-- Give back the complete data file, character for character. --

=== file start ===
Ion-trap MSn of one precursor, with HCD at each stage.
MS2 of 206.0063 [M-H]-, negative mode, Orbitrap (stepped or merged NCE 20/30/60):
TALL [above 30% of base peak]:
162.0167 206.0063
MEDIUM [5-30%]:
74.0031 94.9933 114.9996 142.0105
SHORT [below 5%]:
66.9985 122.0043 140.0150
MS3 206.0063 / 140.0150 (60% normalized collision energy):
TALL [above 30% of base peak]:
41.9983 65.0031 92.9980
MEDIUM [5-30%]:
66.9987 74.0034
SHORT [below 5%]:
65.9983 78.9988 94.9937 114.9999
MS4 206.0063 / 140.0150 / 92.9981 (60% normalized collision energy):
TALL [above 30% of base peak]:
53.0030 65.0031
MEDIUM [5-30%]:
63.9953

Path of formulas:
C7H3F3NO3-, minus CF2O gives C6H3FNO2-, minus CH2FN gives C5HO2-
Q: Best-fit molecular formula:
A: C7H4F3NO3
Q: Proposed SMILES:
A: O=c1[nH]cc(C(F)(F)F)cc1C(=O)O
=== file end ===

Ion-trap MSn of one precursor, with HCD at each stage.
MS2 of 206.0063 [M-H]-, negative mode, Orbitrap (stepped or merged NCE 20/30/60):
TALL [above 30% of base peak]:
162.0167 206.0063
MEDIUM [5-30%]:
74.0031 94.9933 114.9996 142.0105
SHORT [below 5%]:
66.9985 122.0043 140.0150
MS3 206.0063 / 140.0150 (60% normalized collision energy):
TALL [above 30% of base peak]:
41.9983 65.0031 92.9980
MEDIUM [5-30%]:
66.9987 74.0034
SHORT [below 5%]:
65.9983 78.9988 94.9937 114.9999
MS4 206.0063 / 140.0150 / 92.9981 (60% normalized collision energy):
TALL [above 30% of base peak]:
53.0030 65.0031
MEDIUM [5-30%]:
63.9953

Path of formulas:
C7H3F3NO3-, minus CF2O gives C6H3FNO2-, minus CH2FN gives C5HO2-
Q: Best-fit molecular formula:
A: C7H4F3NO3
Q: Proposed SMILES:
A: O=c1[nH]cc(C(F)(F)F)cc1C(=O)O